Elpro Wind-Solar Repeater Site
Elpro radio telemetry units are also store and forward devices and therefore make excellent repeaters within an Elpro radio telemetry system. In some instances the system requires a repeater atop a mountain in order to have the signals relayed across the required area. Mountain tops normally lack two very important requirements, power and accessibility.
Power can be achieved by the use of solar, wind, or a combination of both. These are easily implemented as can be seen in the circuit diagram below. With a few added parts all the site data can be relayed to a suitable station within the system so as to collect statistical data and trends for both future planning and predictive maintenance.
Although unlikely, inadvertent "lock-ups" can occur with accessibility then becoming a major issue especially if all that is required is a power-down power-up cycle (total failures cannot be remotely repaired). A simple hardware watchdog has been built into the circuit below comprising of two relays, a resistor and a capacitor.
The principle of operation of the above circuit is the currents of each individual charge source is measured across the two 10milli-ohm 4 pole current sense resistors into two 0-100mV signal conditioner modules converting this into a standard 4-20mA process signal relating to 0-10A charge.
These devices were specifically chosen as they are two-wire (loop powered) 4-20mA transmitters with 0-100mV input and fully galvanically isolated. This allows the normal Elpro loop supply to power these without the need for special power supplies or, as they run on 24 volts, the need to ensure they can run on low voltage loops (typically +12V). It will be noticed the current sense resistors are in the negative leads, this is to ensure the common mode voltage is within an acceptable range should the transmitter chosen not be an isolating type e.g. a bridge input type with 0-100mV sensitivity.
Note: The Negative (-) connection from both the solar panel and wind charger must not be brought to earth other than through the current measurement resistors. If the negative is in anyway earthed at the device it will affect the current readings. A seperate earthing system bonding all the cases/shells of the various components must be implemented and not made to carry any current so as to avoid corrosion and false readings.
The remainder of the circuit (to the left) is the repeater watch-dog circuit. This circuit works in conjunction with carefully programmed parameters set within the unit. Using the Elpro 105U-1 (set as Unit 10 in our example) the required mapping, as shown below, uses an unused input (DI4 inverted) mapped to DO4. DO4 will therefore become active shortly after power-up. Not shown, but also programmed into the system, are the mappings of two remote units who also keep this output activated.
The timings used are important. The remote units (keeping the output updated) are programmed for 5 minute updates with the local mapping updating only every 15 minutes. The output is programmed to reset on a "no comms" at 14 minutes.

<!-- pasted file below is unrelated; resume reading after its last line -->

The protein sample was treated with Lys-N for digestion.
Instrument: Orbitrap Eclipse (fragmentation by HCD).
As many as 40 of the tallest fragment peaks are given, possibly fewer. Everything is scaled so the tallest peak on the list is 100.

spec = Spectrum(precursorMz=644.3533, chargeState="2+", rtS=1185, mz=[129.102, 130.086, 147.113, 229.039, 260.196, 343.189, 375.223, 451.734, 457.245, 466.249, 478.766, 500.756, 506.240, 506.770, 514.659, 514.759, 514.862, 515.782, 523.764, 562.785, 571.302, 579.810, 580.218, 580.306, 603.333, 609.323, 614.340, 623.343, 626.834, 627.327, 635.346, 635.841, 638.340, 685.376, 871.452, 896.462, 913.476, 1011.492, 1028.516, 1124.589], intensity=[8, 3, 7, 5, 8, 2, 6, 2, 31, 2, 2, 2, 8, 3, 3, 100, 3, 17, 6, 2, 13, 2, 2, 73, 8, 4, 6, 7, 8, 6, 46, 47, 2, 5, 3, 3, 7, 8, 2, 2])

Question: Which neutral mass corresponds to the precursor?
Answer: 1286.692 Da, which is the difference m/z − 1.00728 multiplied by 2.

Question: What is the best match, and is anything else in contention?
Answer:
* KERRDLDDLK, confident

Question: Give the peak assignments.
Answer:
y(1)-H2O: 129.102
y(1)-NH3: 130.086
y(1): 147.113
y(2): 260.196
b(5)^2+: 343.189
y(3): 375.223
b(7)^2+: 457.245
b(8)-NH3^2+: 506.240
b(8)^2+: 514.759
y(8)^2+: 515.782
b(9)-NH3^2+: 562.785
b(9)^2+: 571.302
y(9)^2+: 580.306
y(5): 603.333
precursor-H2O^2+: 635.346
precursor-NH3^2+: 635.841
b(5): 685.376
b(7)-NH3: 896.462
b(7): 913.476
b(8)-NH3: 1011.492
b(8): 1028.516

The logic is:
The output is made active shortly after power-up by the local mapping. This will energise relay RL1 which will switch the capacitor across the supply via the current limiting resistor.
The remote mappings ensure the output stays active by updating within 5 minutes. Two remote units are used to ensure that a re-cycle does not happen should one of the remote units fail.
Upon no receipt of any updates (comms fail through e.g. receiver lock-up) the output drops, this being possible as it will time-out (14 minutes) before the next local update (15 minutes). Relay RL1 will drop out and switch the capacitor across the power interrupting relay RL2 which will remain energised for the time it takes the capacitor to discharge across the relay.
Should the unit also not start receiving within 14 minutes after a power re-cycle the unit will automatically attempt another re-cycle to clear the problem. If a re-cycle is desired by maintenance staff, although there may be no fault, a simple reset instruction sent from one of the units that update DO4 will force such a re-cycle.
The system can be developed a little further by connecting DO3 to DI1. DO3 is programmed to reset on comms fail at 1 minute and DI1 is programmed as a pulse input. With the timings shown the pulse can now be relayed to a host station as a "number of successive 15 minute intervals before recycling" count and relayed to the host as a handy maintenance indicator. A re-cycle, as discussed in the previous paragraph, would reset the pulse count if desired.
Further to this DO2 can be programmed to become active on a comms failure of any nature, if then tied to DI2 this can then relay to a suitable station that there has been a comms problem. Persistance of this alarm (triggering many times during a short period) would point to a station requiring maintenance.
Although the repeater watchdog could be more elegantly achieved with eletronics the circuit was designed with simplicity in mind and for assembly by those with basic electrical wiring skills.
R1, 2 = 10milli-ohm 4 pole current sense resistors
R3 = 100 ohm ½-watt
C1 = 2200µF @ 25V
D1 = suitable Solar Panel blocking diode
M1, 2 = 0-100mV to 4-20mA loop-powered signal conditioning modules (e.g. Newport type 504)
RL1, 2 = miniture SPDT 12Vcoil e.g. LZ12 (coil > 390 ohms)
If there are any questions please email